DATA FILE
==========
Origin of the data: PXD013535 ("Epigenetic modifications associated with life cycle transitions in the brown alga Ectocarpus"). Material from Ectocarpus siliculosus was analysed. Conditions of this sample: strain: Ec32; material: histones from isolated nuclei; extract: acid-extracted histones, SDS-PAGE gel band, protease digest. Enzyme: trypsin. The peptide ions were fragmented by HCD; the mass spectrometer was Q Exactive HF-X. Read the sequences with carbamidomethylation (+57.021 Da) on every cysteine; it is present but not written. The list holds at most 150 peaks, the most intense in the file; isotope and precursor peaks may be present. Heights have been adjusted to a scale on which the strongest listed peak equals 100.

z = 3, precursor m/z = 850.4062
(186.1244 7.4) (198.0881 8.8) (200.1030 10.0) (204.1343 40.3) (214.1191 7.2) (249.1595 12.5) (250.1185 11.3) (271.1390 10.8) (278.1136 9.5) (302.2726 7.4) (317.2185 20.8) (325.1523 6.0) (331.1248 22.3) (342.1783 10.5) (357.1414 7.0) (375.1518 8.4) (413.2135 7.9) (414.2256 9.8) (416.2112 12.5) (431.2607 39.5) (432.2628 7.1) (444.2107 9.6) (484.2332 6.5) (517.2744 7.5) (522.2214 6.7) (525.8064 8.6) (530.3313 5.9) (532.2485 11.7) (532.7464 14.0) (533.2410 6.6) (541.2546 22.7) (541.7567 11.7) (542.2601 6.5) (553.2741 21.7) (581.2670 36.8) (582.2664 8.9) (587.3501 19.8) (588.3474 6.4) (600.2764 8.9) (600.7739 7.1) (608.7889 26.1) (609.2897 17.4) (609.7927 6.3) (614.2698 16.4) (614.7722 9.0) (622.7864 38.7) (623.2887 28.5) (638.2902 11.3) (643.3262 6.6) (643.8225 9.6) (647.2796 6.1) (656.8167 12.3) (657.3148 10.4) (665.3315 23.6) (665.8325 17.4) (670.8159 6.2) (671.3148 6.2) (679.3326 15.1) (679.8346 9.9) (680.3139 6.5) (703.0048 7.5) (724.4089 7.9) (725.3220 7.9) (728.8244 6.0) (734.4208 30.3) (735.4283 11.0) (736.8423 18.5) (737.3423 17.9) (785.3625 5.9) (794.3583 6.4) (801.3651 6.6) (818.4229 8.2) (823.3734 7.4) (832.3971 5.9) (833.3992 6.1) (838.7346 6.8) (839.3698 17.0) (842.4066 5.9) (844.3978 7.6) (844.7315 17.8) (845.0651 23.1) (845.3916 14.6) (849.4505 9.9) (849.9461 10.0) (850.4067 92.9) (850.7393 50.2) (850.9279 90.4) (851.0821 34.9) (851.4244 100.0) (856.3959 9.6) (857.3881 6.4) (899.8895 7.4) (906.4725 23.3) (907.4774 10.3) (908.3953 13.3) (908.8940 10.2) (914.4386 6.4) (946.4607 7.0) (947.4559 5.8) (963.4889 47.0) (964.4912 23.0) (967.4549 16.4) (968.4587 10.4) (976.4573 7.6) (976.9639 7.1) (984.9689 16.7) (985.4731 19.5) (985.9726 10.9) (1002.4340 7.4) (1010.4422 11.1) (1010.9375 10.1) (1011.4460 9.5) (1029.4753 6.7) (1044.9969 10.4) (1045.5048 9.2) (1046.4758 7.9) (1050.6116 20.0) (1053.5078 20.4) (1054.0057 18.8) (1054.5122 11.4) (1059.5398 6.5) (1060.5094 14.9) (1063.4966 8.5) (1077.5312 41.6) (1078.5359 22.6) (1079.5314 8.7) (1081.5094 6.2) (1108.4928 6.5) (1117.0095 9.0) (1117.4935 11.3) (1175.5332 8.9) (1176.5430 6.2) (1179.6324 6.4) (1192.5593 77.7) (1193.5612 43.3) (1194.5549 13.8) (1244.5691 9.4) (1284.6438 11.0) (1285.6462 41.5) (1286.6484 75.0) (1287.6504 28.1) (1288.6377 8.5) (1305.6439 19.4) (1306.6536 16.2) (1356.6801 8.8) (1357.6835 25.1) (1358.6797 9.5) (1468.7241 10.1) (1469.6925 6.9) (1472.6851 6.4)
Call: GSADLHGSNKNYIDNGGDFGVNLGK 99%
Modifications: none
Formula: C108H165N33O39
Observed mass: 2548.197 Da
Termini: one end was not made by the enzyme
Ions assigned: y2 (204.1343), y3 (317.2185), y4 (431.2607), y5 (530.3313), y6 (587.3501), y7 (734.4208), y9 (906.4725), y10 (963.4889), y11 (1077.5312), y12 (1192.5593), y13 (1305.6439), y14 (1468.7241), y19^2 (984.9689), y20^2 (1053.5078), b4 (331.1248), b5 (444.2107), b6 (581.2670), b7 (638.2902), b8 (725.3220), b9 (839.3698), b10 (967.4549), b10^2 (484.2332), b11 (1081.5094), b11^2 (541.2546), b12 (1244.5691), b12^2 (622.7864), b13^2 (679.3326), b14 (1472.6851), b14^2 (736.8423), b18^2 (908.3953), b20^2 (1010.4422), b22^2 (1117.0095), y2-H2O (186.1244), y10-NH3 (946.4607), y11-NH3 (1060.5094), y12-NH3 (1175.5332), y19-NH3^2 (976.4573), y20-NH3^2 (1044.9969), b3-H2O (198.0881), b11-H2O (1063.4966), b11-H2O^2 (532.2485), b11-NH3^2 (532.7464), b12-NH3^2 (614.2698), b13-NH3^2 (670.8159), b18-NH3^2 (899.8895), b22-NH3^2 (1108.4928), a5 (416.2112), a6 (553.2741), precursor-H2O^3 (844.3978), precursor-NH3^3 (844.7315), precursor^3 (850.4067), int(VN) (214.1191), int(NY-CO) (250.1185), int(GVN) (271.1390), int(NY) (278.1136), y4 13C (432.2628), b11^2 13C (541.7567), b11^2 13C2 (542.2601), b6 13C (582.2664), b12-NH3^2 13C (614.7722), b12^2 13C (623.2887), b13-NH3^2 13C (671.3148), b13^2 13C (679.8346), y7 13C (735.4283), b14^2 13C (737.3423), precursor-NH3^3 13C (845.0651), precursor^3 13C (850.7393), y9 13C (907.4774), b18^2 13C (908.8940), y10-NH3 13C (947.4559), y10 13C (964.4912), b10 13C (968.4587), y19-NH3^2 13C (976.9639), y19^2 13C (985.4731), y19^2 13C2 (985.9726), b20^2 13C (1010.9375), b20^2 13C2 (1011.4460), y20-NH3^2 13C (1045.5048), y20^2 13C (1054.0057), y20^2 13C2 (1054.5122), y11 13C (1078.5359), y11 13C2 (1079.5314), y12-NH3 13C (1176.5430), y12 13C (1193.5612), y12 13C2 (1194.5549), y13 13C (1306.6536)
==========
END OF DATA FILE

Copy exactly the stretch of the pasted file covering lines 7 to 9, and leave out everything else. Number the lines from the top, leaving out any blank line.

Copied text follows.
Observed mass: 2548.197 Da
Termini: one end was not made by the enzyme
Ions assigned: y2 (204.1343), y3 (317.2185), y4 (431.2607), y5 (530.3313), y6 (587.3501), y7 (734.4208), y9 (906.4725), y10 (963.4889), y11 (1077.5312), y12 (1192.5593), y13 (1305.6439), y14 (1468.7241), y19^2 (984.9689), y20^2 (1053.5078), b4 (331.1248), b5 (444.2107), b6 (581.2670), b7 (638.2902), b8 (725.3220), b9 (839.3698), b10 (967.4549), b10^2 (484.2332), b11 (1081.5094), b11^2 (541.2546), b12 (1244.5691), b12^2 (622.7864), b13^2 (679.3326), b14 (1472.6851), b14^2 (736.8423), b18^2 (908.3953), b20^2 (1010.4422), b22^2 (1117.0095), y2-H2O (186.1244), y10-NH3 (946.4607), y11-NH3 (1060.5094), y12-NH3 (1175.5332), y19-NH3^2 (976.4573), y20-NH3^2 (1044.9969), b3-H2O (198.0881), b11-H2O (1063.4966), b11-H2O^2 (532.2485), b11-NH3^2 (532.7464), b12-NH3^2 (614.2698), b13-NH3^2 (670.8159), b18-NH3^2 (899.8895), b22-NH3^2 (1108.4928), a5 (416.2112), a6 (553.2741), precursor-H2O^3 (844.3978), precursor-NH3^3 (844.7315), precursor^3 (850.4067), int(VN) (214.1191), int(NY-CO) (250.1185), int(GVN) (271.1390), int(NY) (278.1136), y4 13C (432.2628), b11^2 13C (541.7567), b11^2 13C2 (542.2601), b6 13C (582.2664), b12-NH3^2 13C (614.7722), b12^2 13C (623.2887), b13-NH3^2 13C (671.3148), b13^2 13C (679.8346), y7 13C (735.4283), b14^2 13C (737.3423), precursor-NH3^3 13C (845.0651), precursor^3 13C (850.7393), y9 13C (907.4774), b18^2 13C (908.8940), y10-NH3 13C (947.4559), y10 13C (964.4912), b10 13C (968.4587), y19-NH3^2 13C (976.9639), y19^2 13C (985.4731), y19^2 13C2 (985.9726), b20^2 13C (1010.9375), b20^2 13C2 (1011.4460), y20-NH3^2 13C (1045.5048), y20^2 13C (1054.0057), y20^2 13C2 (1054.5122), y11 13C (1078.5359), y11 13C2 (1079.5314), y12-NH3 13C (1176.5430), y12 13C (1193.5612), y12 13C2 (1194.5549), y13 13C (1306.6536)